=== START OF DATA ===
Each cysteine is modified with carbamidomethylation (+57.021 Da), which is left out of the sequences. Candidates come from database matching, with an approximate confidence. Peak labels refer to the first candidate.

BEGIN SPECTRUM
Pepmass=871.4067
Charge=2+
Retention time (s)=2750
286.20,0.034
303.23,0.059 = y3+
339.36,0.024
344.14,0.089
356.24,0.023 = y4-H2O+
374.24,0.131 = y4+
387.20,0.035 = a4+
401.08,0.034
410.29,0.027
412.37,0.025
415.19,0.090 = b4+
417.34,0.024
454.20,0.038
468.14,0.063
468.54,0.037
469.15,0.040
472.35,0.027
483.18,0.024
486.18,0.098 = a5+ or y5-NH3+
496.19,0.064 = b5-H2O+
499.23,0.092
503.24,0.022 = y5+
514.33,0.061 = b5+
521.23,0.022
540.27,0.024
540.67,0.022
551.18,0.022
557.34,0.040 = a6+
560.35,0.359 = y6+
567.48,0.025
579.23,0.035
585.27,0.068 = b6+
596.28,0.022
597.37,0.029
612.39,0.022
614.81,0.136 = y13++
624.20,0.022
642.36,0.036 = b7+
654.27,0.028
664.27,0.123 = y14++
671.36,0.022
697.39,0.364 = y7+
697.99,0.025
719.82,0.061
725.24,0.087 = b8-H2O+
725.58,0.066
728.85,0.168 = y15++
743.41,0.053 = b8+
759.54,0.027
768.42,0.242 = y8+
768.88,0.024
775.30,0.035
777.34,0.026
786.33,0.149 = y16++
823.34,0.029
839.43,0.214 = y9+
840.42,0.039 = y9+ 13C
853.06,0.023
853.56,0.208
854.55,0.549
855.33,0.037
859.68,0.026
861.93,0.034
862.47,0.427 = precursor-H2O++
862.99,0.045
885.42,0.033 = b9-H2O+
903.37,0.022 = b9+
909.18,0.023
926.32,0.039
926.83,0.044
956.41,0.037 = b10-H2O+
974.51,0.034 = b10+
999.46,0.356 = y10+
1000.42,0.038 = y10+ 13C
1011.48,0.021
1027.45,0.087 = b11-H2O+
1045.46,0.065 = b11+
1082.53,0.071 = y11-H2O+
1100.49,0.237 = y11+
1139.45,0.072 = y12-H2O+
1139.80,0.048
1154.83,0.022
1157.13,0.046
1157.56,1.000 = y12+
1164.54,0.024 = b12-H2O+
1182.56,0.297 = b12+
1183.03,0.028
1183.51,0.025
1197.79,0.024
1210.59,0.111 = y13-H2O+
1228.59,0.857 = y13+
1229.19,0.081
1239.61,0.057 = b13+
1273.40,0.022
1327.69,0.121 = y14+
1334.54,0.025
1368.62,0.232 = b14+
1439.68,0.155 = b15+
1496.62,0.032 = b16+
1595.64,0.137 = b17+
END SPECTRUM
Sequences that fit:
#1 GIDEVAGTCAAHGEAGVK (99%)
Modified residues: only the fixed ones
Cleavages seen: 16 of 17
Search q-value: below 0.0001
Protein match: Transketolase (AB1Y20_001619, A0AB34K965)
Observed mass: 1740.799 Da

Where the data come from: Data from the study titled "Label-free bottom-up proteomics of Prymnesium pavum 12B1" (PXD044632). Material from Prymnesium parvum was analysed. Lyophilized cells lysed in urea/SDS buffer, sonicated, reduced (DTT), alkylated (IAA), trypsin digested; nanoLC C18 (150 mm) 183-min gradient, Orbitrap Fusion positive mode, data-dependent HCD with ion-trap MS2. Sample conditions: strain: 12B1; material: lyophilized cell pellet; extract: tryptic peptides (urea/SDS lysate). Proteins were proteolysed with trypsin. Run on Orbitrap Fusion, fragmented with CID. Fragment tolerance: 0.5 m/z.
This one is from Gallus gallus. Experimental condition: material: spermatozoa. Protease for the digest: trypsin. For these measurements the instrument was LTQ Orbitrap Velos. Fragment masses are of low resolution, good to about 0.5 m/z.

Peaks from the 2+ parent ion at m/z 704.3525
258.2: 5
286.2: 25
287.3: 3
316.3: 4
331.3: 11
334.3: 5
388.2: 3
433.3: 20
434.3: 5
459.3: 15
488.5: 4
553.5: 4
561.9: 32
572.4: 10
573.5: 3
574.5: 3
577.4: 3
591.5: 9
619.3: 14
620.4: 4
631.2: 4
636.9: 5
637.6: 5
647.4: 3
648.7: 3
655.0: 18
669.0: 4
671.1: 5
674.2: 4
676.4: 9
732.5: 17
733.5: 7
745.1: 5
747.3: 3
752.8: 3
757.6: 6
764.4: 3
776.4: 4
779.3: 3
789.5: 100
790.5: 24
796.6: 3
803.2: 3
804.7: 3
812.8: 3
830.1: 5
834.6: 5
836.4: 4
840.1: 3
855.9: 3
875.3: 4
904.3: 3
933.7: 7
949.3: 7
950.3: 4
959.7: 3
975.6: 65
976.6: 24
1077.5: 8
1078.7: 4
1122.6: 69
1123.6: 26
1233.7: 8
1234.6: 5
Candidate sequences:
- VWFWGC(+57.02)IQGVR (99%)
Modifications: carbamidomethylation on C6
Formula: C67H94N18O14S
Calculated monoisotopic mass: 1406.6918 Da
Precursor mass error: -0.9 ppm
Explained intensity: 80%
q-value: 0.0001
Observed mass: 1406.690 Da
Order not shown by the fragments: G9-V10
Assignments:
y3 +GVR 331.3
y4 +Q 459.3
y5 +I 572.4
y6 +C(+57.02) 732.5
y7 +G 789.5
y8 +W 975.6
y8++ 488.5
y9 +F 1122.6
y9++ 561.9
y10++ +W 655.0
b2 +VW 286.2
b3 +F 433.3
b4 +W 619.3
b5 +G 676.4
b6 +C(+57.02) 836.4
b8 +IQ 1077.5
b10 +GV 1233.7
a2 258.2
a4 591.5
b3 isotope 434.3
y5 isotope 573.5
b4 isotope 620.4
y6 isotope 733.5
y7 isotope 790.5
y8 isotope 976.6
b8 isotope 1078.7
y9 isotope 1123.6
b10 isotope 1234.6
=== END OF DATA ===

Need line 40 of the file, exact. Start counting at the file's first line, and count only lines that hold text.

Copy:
612.39,0.022